To save typing, I'll just use 24 (and its multiples) instead of 23.976 from now.


When you are displaying a 24 fps film on a 60 Hz display you don't show half frames, you show frames in a 3:2 cadence. I.e. one frame gets shown 3 times, the next frame gets shown twice, etc. If you have a 48/72/96/120 Hz display then you show the same frame 2/3/4/5 times sequentially.


Where most people get tripped up is they believe that when they set their video card to 23.976 that it actually runs at EXACTLY that speed. That is a false assumption. Since the reference clocks on the video cards have tolerances it is virtually guaranteed that your refresh rate will NOT be what you set it to.


The only way I know to completely eliminate judder in a PC is to use Reclock to measure the resfresh rate and then fine tune the video card timing so that the measured rate is as close to 23.976 (or a multiple or 59.94) as possible.
 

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Using 3:2 pull down with interlaced will eliminate motion blur by creating a pure 3:2 cadence data stream which is the cause of judder or slight jerkiness with 60 fps displays

For 24fps content the elimination of judder by displaying all frames the same number of which can only ge accompliushed whose display rate is = to or a multiple of 24. 120Hz can do this with 5:5 pulldown.


The following link describes the issue very well.

http://www.hdtvprimer.com/ISSUES/what_is_ATSC.html
 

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I'm not debating the fact that for a 24fps source that you need to have an integer multiple refresh rate to get the smoothest playback.


The point I was trying to make is that for an HTPC there is a second source of judder which is audio related.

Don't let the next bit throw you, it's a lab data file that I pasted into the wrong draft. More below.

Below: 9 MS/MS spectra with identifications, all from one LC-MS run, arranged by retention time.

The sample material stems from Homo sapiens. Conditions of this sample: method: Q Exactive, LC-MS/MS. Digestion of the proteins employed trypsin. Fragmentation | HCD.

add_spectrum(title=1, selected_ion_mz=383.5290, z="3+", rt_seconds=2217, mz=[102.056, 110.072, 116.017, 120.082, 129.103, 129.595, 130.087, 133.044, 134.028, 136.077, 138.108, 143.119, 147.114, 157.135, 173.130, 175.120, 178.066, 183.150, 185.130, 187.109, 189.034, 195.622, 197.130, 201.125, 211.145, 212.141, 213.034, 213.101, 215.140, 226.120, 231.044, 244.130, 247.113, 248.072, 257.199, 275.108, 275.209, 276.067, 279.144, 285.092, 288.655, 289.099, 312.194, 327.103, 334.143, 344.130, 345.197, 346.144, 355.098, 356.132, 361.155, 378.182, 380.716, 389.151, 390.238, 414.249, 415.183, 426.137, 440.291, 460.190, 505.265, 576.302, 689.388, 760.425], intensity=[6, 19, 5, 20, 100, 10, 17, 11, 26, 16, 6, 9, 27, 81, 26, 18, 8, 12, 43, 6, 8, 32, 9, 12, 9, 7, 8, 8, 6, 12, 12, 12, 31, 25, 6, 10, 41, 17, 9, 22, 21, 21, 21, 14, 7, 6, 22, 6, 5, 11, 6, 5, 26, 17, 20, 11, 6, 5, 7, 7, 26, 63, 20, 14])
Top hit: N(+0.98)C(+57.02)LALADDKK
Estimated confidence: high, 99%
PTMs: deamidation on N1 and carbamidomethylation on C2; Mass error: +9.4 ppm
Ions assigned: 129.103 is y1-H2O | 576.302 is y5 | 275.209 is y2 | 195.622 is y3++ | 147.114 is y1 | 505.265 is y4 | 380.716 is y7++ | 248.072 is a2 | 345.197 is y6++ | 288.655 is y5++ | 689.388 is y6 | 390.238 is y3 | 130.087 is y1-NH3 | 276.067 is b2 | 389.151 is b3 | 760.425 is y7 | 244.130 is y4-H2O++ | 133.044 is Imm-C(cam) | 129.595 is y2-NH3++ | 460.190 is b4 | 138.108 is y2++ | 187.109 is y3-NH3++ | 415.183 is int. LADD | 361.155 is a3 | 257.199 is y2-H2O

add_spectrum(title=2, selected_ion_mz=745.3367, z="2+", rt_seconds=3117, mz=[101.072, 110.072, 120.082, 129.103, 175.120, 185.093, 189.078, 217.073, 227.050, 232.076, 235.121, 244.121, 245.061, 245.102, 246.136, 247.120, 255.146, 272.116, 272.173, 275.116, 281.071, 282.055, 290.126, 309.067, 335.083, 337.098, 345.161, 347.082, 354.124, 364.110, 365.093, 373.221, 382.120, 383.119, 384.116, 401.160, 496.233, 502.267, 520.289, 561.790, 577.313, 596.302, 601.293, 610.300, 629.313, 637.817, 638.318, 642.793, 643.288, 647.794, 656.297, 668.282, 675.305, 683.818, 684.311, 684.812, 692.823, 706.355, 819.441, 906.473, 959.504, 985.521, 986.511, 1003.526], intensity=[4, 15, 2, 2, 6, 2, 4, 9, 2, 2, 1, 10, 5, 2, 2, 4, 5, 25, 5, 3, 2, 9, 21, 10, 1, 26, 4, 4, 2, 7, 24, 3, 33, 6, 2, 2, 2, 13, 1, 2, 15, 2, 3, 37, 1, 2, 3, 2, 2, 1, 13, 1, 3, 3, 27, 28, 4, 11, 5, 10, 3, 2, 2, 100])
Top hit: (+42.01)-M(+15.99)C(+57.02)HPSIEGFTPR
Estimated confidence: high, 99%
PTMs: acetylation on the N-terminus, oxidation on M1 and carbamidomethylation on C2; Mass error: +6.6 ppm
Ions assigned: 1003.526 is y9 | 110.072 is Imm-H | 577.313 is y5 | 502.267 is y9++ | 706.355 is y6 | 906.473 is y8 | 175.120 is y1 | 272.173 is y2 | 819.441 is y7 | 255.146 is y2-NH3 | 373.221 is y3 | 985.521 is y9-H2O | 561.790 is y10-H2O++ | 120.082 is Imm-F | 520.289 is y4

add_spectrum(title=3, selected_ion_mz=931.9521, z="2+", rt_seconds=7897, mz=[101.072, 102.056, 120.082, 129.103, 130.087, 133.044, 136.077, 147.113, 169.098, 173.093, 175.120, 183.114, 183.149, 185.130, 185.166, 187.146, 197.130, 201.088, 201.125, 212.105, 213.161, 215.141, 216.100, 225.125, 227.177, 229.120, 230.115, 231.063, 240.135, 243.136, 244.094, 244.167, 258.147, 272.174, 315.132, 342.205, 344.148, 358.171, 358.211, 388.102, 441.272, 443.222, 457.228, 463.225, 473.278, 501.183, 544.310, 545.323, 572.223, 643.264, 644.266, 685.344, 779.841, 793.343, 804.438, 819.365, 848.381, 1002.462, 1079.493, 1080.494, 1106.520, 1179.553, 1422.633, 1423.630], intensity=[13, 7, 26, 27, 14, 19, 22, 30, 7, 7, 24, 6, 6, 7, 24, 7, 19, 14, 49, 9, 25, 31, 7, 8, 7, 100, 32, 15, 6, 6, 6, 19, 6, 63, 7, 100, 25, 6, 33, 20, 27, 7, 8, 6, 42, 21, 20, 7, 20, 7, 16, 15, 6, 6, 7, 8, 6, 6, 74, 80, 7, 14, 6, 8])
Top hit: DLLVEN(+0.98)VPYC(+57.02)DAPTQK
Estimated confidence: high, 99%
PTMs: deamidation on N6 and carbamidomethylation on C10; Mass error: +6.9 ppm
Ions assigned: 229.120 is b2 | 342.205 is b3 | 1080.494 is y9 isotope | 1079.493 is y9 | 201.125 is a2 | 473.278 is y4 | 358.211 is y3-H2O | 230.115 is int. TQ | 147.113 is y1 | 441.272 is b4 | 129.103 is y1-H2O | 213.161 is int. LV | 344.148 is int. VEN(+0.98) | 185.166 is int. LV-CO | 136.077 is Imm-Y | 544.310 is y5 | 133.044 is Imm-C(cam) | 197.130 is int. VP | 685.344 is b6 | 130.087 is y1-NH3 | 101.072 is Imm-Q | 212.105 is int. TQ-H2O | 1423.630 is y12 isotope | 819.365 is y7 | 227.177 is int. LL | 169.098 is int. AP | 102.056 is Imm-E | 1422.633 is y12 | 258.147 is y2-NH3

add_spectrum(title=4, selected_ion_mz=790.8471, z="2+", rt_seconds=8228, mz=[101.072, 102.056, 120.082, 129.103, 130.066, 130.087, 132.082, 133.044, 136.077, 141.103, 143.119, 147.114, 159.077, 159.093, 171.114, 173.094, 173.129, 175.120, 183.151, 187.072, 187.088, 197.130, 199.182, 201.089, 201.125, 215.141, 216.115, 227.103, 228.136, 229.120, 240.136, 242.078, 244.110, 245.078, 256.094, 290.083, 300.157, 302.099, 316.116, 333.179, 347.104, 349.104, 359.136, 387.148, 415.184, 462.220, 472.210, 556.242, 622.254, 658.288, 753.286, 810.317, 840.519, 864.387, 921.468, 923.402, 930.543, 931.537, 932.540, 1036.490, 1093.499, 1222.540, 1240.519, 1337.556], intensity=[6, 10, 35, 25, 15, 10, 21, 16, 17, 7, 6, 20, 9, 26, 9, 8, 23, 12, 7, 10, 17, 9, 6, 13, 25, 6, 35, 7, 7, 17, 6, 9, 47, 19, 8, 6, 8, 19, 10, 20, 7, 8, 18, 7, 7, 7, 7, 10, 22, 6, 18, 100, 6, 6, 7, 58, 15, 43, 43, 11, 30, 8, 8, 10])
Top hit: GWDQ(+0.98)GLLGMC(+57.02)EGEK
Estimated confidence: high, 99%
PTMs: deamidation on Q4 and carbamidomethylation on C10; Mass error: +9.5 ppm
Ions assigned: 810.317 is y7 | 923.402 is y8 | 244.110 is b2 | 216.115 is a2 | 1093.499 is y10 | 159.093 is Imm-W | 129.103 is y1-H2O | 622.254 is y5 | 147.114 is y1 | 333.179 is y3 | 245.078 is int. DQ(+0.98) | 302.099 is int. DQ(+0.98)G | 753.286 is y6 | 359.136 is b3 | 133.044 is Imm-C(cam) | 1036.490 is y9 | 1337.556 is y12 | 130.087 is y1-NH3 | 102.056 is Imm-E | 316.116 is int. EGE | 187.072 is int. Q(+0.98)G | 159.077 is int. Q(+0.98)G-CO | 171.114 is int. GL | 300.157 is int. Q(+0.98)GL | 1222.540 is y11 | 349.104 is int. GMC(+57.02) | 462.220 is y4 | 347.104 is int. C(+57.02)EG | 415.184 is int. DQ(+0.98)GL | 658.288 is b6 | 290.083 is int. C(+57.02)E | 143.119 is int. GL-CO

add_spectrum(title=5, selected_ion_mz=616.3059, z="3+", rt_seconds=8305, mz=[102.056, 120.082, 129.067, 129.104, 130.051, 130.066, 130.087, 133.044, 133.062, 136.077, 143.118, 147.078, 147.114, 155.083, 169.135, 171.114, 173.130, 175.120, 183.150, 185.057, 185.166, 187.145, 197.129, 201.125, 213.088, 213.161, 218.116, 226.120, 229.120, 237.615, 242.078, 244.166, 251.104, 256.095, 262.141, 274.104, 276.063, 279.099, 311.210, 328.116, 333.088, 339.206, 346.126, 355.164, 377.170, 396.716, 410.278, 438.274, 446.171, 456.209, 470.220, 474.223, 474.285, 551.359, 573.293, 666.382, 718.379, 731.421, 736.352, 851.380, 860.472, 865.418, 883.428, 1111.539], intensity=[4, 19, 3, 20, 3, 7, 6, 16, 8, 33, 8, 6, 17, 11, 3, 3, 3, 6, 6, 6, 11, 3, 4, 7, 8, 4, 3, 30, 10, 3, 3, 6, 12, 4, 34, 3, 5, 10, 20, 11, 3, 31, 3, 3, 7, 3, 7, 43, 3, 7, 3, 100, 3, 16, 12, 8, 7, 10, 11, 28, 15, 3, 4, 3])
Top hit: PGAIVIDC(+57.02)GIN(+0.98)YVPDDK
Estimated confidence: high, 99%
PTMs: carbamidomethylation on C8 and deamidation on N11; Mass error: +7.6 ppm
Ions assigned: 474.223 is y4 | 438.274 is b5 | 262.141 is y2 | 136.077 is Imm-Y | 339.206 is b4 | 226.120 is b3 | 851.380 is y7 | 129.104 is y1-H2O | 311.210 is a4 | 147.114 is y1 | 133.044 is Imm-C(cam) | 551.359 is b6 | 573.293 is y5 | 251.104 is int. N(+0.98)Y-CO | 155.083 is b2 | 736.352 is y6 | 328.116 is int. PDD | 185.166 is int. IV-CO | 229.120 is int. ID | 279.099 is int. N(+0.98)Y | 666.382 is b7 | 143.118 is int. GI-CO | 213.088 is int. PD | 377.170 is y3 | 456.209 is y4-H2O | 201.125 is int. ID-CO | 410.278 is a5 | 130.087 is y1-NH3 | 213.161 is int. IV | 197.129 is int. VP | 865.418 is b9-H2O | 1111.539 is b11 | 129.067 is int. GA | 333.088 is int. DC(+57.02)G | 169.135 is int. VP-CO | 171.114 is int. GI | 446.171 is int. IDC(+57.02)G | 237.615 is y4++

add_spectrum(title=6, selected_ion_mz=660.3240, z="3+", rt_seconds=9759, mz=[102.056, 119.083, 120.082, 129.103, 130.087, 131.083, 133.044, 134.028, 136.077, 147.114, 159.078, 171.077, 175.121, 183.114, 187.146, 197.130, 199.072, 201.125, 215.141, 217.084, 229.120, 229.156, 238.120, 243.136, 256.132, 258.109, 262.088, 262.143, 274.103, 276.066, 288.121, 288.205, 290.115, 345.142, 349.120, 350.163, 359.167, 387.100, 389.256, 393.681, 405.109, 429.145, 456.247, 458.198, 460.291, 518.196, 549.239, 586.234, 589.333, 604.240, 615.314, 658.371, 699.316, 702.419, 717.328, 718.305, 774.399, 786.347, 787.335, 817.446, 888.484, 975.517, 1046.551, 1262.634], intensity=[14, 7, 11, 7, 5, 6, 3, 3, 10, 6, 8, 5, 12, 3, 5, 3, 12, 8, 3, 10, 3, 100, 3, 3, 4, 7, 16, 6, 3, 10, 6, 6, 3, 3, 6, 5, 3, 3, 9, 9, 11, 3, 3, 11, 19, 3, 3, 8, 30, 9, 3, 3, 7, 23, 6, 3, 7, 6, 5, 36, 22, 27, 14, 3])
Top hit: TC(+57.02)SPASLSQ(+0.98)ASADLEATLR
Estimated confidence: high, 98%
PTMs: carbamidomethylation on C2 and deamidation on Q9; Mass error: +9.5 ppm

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Quote:
Originally Posted by walford /forum/post/15532469


Using 3:2 pull down with interlaced will eliminate motion blur by creating a pure 3:2 cadence data stream which is the cause of judder or slight jerkiness with 60 fps displays

For 24fps content the elimination of judder by displaying all frames the same number of which can only ge accompliushed whose display rate is = to or a multiple of 24. 120Hz can do this with 5:5 pulldown.


The following link describes the issue very well.

http://www.hdtvprimer.com/ISSUES/what_is_ATSC.html

Here we go again. You are mixing up several different issues. That article varies between badly worded and downright incorrect.


24p runs at 23.976. It runs at 23.976 regardless of whether it's natively progressive or deinterlaced correctly for 60i (59.94) 3:2 pulldown.


To get this to run smoothly you need to display using a refresh rate that is an exact multiple of 23.976 not 24 (reclocking aside).


Vector based frame interpolation which that article poorly explains is a totally different subject but even that would ideally need to be displayed at a multiple of 23.976.


Those of us with displays limited to 60hz would be best advised to use a refresh rate of 59.94. You will still have 3:2 repeat frame judder (assuming it's correctly deinterlaced) but at least you won't have additional irregular frame repeats forced by the incorrect refresh rate to contend with.
 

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I agree with what you say. The point I have been trying to make and you have confirmed is that you will get judder unless you can do 5:5 pulldown with a 120Hz display that accepts 24 hz or as you point out should actually be sent at 23.976 hz.

I agree with you that what I like to call pixel adaptive de-interlacing is not described well.
 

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Quote:
Originally Posted by walford /forum/post/15535878


I agree with what you say. The point I have been trying to make and you have confirmed is that you will get judder unless you can do 5:5 pulldown with a 120Hz display that accepts 24 hz or as you point out should actually be sent at 23.976 hz.

I agree with you that what I like to call pixel adaptive de-interlacing is not described well.

I'm not sure we do agree.


Two issues here:


24p runs at 23.976 and you need to match that refresh rate or mulitples thereof otherwise you will get judder.


5:5 pulldown is just frame repeats: each frame repeated 5 times for a refresh rate of 119.88. What your link is suggesting is interpolating extra frames to smooth out motion presentation not merely frame repeats.